The Church is committed to and engaged in education in many forms
Theological education, Church schools and training programmes are among its priorities
Theological education and leadership training for ministry in the Church at all levels have always been, and still are, a priority of the Church.
Every diocese has a Bible School that provides a basic training for ministry for those who have completed primary education. Courses include study of the Old Testament, the New Testament, Church History, and Pastoral and General Studies. Throughout their training students undertake placements for work experience. After 2 years some become catechists in parishes and assist with teaching and pastoral care. Some catechists assume responsibility for a sub-parish. Others who complete the full 4-year course are ordained and become pastors in parishes.
The Province has provided advanced theological training at Matana Theological Institute for many years for those who have completed secondary education. Students have followed a range of courses over 3 years and most have gone on to be ordained having gained a diploma in theology.
Historically students wanting to study to degree level have done so in theological colleges in other countries.
Bujumbura Christian University, located in Bujumbura, is now providing the opportunity for this for future generations of leaders and pastors.
Church schools are found in most dioceses. These schools are under a Convention with the Government of Burundi and have as their priority the provision of quality education. Whilst the government is responsible for the pay and conditions of teachers, the Church is concerned with the administration, discipline, and values within the schools.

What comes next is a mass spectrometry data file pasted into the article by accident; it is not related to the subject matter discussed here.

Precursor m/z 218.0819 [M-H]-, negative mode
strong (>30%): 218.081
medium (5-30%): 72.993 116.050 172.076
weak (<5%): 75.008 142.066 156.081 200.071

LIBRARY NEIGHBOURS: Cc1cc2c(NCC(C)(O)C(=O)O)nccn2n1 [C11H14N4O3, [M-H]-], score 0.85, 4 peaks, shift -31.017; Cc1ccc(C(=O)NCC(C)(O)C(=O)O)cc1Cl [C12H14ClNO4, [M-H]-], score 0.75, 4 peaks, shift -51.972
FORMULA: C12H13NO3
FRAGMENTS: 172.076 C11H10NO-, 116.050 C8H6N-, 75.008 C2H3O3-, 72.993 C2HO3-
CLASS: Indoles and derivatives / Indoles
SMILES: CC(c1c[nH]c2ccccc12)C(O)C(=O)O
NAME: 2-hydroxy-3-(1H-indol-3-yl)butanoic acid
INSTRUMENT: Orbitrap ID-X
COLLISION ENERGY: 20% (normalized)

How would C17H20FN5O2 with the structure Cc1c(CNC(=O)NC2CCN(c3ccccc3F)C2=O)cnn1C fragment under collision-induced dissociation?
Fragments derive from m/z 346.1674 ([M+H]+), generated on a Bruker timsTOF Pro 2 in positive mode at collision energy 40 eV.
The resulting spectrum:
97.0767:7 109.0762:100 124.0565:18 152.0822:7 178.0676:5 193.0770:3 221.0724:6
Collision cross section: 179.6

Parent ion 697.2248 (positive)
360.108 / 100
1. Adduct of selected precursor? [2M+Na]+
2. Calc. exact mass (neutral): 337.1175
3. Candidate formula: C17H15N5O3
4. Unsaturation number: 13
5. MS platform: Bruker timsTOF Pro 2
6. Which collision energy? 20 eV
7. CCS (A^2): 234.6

The introduction by the Government in 2005 of free primary education brought challenges. The Church was able to respond to some of them by providing new primary and secondary schools, a new vocational school, and extra classrooms for existing schools. It helped to reduce overcrowding and to ensure the schools were adequately equipped with desks, books, and other essential materials. Head teachers were supported through seminars at which they were able to consider some of the educational issues facing them and share good working practice. The Church was also able to make an important contribution to the strengthening of Christian values through its development of the curriculum in the areas of religious and moral education.
Provision of clubs enables students to discuss their faith and to engage with wider issues such as HIV and AIDS, malaria prevention, and the care and conservation of the environment.
Programmes designed to enhance the capacity of the Church are organised on a regular basis. They enable the Church to work and witness more effectively.
Education is part of many of the Church's projects. The Bethesda Project, for example, is helping people to re-think their attitudes to disability as well as working to improve the lives of those with disabilities and those marginalised for other reasons.